• Written by Jacob Job, Research Associate in Department of Fish, Wildlfe, and Conservation Biology, Colorado State University
How do arctic foxes hunt in the snow? Curious Kids[1] is a series for children of all ages. If you have a question you’d like an expert to answer, send it to[2]. How do arctic foxes hunt in the snow? – Benjamin P., age 4, South Orange, New Jersey Maybe you’ve seen a video clip of a fluffy white fox moving carefully through a frozen landscape. Suddenly it leaps into the air and dive-bombs straight down into the snow. If so, you’ve witnessed the unusual hunting skills of an arctic fox. During winter at the most northern parts of Earth, snow and ice transform the arctic tundra into a blanket of white as far as the eye can see. It’s a long, cold and harsh season, and animals like the arctic fox have a number of special tricks that help them survive. Here’s how they’re able to locate and catch their prey. Blending in with the arctic landscape Some arctic animals have evolved unique camouflage to blend in with their surroundings. The most obvious example is the polar bear. These large predators have white fur that makes them nearly invisible as they hunt seals on the white sea ice. How do arctic foxes hunt in the snow? During summer, an arctic fox is brown, helping it blend in with its environment and sneak up on prey. Paul Souders/Stone via Getty Images[3] Arctic foxes actually change color with the seasons[4]. During summer, their gray and brown fur blends in[5] with tundra rocks and plant life. This camouflage helps arctic foxes slowly sneak up on their prey and avoid being eaten themselves. But dark fur would make arctic foxes easy to see on the all-white winter tundra once it’s covered with snow. As winter nears, arctic foxes shed their dark fur and begin growing all white fur to blend in with the snow and ice. Their changing color helps keep these foxes hidden year-round. Changing hunting strategies Many of the bird species that arctic foxes hunt during the summer migrate south to escape the harsh winter weather. The foxes are left with fewer food choices. While they still hunt some birds, like ptarmigan, on top of the snow, arctic foxes often turn their attention to food found underneath the snow[6] – specifically, lemmings. Lemmings are small rodents[7] that live on the arctic tundra all year. To survive the cold winters, they remain active under deep snow, moving through tunnels, and search for leaves, roots and berries to eat. The snow insulates them from the cold air above, allowing them to stay active even during the middle of winter. But how do arctic foxes find lemmings that are hidden underneath the snow? The answer: by listening for their footsteps! Hearing like a dog Like other canid species – a fancy way to describe dog-like animals – arctic foxes have very sensitive ears. dog with head cocked Dogs often tilt their heads as they try to tune in to a noise. James Johnson Photography/Moment[8] Have you ever seen a dog running through tall grass and then suddenly stop short, tilting its head back and forth? It probably looked like it was listening to something, even though you couldn’t detect what might attract its attention. In fact, there was probably a mouse or vole moving nearby, and your dog was able to hear its footsteps. What does a mouse or lemming sound like[9] when it runs through the grass or snow? It makes a quiet, high-pitched rustling sound. It sort of sounds like the softest gust of wind causing grass blades to rub against each other. Most people can’t hear this sound, but your dog and arctic foxes can hear it just fine. Because human beings domesticated dogs, they don’t need to use their special hearing to find food – we make it easy by filling their food bowls every day. But wild canids, including arctic foxes, still very much need this unique ability to survive[10]. An ambush from above Arctic foxes spend hours each day roaming across the tundra during winter looking for food. This includes listening for lemmings under the snow. But hearing a lemming is only the first step in getting a meal[11]. Arctic foxes still must catch them. Once a fox hears a lemming, it becomes almost completely still. The fox then tilts its head back and forth, trying to better locate where the lemming is. It requires careful listening to pinpoint the lemming’s quiet movements in the snow. The arctic fox zeroes in on a lemming and pounces through the snow.When a fox is confident it knows exactly where the lemming is, the ambush begins. It will jump straight up in the air, sometimes several feet, and plunge headfirst into the snow with its mouth wide open. If the attack was successful, the fox will emerge from the snow with a lemming in its mouth. Dinner is served. Although this pouncing technique, known as “mousing,” may seem easy enough, an arctic fox may attempt it hundreds of times per day with little success. It takes practice and persistence[12]. Hunting in noise Coyote with prey in mouth A coyote eats a vole that it caught after plunging into the snow in Yellowstone National Park. Jacob Job, CC BY-ND[13] Humans make a lot of noise that makes it harder for predators to find prey[14]. Although arctic foxes live far enough north to avoid most noise pollution, other species including coyotes and red foxes live much farther south, where many more people live. Coyotes and red foxes also hunt like arctic foxes. The noise from airplanes, vehicles and other engines likely makes it harder for these species to hear rodent footsteps under the snow. And as the human population grows, bringing noise with them as they spread across the globe and into arctic regions, it’s reasonable to assume that arctic foxes will also have a harder time finding food. Hello, curious kids! Do you have a question you’d like an expert to answer? Ask an adult to send your question to[15]. Please tell us your name, age and the city where you live. And since curiosity has no age limit – adults, let us know what you’re wondering, too. We won’t be able to answer every question, but we will do our best.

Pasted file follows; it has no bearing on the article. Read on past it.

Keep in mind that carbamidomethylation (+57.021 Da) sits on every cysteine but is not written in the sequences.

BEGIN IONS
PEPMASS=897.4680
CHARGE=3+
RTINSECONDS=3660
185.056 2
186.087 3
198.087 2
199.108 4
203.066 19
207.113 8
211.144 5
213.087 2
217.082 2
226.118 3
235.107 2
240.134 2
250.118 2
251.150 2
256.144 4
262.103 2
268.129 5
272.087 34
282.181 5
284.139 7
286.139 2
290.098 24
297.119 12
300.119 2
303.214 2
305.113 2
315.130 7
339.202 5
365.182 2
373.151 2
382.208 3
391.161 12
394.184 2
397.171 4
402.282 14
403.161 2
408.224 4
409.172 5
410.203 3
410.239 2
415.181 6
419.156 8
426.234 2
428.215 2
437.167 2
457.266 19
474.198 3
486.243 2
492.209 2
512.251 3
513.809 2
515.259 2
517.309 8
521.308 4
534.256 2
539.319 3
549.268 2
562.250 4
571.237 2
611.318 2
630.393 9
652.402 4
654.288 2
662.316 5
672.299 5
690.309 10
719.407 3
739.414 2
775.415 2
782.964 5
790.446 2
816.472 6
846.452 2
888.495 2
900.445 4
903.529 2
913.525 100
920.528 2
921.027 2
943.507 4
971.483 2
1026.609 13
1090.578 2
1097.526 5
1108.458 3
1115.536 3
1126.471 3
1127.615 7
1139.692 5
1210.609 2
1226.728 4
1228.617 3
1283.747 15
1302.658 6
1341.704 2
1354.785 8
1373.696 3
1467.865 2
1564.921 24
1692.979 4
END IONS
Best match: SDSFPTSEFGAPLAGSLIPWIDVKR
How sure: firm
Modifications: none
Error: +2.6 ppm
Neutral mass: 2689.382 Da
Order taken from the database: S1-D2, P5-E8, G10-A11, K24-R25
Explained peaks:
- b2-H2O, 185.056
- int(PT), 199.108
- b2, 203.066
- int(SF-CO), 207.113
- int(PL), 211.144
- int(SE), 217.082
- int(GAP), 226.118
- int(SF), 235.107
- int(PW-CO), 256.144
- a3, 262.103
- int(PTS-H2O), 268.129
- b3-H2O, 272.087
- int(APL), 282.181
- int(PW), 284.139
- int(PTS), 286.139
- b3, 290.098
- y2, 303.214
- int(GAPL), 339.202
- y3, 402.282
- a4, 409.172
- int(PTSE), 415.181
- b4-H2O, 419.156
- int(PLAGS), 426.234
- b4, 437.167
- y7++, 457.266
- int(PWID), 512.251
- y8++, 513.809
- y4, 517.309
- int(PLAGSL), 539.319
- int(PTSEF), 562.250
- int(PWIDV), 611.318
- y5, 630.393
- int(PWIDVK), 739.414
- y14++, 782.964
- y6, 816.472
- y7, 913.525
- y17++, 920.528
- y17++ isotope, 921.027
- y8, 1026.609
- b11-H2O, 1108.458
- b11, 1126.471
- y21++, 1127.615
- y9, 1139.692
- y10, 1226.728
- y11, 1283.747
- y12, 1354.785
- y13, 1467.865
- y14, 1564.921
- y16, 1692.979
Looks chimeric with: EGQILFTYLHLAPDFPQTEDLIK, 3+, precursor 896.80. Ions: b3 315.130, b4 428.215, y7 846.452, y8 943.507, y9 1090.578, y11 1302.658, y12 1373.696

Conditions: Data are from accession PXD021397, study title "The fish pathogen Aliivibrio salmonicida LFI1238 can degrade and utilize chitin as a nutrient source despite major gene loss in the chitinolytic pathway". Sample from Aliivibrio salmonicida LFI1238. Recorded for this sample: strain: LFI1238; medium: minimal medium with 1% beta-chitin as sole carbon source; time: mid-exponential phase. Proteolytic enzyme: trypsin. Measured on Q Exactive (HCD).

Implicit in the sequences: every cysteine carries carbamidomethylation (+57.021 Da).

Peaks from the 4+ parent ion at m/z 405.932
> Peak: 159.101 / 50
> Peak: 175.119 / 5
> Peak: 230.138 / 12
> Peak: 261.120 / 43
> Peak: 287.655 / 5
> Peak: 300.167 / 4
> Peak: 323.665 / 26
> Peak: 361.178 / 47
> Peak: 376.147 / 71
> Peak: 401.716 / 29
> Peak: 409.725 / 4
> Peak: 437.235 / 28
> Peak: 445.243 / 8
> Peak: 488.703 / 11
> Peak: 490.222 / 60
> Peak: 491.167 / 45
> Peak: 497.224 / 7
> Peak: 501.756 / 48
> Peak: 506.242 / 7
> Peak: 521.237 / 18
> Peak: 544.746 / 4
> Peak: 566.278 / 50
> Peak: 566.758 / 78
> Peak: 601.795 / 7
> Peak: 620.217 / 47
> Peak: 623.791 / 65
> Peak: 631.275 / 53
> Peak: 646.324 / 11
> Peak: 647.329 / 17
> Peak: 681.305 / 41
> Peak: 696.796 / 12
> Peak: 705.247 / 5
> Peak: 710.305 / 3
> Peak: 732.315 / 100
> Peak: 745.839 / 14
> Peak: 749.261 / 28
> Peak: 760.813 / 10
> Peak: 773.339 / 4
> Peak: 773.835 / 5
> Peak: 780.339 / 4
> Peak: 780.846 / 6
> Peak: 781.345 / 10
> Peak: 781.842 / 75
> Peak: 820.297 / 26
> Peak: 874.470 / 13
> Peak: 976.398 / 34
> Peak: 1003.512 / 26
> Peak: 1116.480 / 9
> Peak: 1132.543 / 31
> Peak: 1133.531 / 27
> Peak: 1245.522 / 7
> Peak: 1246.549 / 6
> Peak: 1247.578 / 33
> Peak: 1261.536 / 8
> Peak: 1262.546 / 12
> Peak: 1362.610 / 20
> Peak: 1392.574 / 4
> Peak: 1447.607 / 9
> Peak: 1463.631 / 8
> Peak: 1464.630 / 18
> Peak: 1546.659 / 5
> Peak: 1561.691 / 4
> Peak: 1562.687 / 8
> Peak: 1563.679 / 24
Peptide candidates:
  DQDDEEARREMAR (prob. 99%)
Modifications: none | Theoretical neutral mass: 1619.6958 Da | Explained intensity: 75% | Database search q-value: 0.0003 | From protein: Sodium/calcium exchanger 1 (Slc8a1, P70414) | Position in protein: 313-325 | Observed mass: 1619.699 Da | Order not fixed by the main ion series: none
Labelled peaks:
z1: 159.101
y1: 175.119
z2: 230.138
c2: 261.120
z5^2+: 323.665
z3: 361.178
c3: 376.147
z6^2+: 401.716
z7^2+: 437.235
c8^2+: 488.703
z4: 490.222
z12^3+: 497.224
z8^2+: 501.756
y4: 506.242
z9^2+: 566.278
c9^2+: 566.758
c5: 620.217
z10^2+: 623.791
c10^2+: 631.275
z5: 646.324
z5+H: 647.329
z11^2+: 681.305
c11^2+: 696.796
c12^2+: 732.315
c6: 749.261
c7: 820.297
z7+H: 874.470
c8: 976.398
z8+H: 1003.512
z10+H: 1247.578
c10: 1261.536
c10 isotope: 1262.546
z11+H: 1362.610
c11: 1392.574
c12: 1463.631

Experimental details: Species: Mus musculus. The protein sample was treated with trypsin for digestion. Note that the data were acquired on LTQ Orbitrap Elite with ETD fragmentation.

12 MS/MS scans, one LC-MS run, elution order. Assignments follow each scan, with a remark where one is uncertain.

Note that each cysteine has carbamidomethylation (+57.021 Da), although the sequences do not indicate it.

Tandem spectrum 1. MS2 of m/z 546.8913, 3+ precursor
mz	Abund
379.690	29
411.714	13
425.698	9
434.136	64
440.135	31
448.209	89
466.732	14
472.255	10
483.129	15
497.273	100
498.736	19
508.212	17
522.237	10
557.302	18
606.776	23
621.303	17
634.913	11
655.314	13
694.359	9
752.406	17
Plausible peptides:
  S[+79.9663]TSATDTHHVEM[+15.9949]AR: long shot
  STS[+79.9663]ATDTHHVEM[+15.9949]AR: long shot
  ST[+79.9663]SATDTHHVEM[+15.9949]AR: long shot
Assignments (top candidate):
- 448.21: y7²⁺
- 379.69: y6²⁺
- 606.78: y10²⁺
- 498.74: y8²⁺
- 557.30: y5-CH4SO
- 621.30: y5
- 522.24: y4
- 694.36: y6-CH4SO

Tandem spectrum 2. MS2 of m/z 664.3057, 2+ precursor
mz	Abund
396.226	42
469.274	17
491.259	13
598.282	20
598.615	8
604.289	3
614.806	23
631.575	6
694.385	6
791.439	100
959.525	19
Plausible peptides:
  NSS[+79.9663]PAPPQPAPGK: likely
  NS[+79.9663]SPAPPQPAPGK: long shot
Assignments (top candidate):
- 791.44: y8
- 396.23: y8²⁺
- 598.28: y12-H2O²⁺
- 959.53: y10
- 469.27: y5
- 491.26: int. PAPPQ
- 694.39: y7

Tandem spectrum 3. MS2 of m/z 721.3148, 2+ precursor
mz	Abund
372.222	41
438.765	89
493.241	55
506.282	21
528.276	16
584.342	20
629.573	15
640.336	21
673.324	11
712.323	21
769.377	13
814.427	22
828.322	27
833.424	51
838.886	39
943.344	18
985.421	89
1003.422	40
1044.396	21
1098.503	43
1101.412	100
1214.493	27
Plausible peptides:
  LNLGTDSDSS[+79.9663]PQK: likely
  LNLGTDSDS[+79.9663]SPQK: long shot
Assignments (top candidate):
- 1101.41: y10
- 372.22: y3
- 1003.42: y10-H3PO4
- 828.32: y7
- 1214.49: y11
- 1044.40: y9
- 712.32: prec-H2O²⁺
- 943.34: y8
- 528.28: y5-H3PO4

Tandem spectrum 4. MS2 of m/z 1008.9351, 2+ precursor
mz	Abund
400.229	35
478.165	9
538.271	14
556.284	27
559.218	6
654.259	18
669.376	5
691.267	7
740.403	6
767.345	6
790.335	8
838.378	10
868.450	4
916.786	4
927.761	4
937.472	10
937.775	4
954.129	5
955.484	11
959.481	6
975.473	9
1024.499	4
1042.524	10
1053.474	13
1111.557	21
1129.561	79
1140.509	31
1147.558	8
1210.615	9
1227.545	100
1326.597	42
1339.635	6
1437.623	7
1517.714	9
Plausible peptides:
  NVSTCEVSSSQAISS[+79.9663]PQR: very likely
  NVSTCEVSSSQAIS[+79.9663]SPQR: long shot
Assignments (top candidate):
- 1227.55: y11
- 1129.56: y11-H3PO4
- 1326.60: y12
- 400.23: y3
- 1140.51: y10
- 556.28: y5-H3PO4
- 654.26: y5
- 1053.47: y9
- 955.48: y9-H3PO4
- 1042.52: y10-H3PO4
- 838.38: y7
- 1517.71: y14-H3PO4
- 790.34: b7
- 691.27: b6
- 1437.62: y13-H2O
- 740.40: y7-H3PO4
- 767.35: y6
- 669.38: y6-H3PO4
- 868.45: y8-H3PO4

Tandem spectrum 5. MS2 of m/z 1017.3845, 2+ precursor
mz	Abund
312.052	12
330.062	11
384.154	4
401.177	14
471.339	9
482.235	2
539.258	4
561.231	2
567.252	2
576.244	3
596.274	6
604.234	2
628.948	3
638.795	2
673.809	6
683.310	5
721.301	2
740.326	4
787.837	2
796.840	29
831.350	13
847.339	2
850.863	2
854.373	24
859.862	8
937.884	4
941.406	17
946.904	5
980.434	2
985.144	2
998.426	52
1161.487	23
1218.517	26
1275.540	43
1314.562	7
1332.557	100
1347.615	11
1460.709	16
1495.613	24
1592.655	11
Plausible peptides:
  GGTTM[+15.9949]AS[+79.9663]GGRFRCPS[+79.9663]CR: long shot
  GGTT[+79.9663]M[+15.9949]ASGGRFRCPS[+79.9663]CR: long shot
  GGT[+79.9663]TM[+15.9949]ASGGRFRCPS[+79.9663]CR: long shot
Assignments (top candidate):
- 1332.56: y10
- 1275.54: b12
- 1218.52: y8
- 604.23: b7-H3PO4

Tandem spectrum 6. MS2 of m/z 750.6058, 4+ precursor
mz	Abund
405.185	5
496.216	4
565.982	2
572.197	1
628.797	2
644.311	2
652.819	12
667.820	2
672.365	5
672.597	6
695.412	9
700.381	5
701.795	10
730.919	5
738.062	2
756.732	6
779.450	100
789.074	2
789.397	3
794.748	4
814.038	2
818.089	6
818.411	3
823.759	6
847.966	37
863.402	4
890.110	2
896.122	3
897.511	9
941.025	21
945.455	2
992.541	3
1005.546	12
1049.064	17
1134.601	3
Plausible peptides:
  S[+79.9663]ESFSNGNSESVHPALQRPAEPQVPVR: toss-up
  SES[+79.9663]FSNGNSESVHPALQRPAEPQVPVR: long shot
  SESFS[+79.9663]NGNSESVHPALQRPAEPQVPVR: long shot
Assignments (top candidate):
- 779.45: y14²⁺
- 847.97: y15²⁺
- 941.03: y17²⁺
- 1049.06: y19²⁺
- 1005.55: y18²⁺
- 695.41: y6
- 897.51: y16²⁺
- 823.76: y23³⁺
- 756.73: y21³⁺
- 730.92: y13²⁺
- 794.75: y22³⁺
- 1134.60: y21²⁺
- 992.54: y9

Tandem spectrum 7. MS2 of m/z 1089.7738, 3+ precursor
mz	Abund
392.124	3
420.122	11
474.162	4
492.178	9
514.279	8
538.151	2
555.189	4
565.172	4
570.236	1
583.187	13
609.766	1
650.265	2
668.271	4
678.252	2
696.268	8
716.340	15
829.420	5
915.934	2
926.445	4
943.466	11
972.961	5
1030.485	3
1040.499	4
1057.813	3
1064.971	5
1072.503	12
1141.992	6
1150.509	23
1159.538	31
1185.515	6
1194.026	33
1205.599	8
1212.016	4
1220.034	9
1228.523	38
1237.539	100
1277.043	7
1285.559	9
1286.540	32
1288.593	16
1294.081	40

Authors: Jacob Job, Research Associate in Department of Fish, Wildlfe, and Conservation Biology, Colorado State University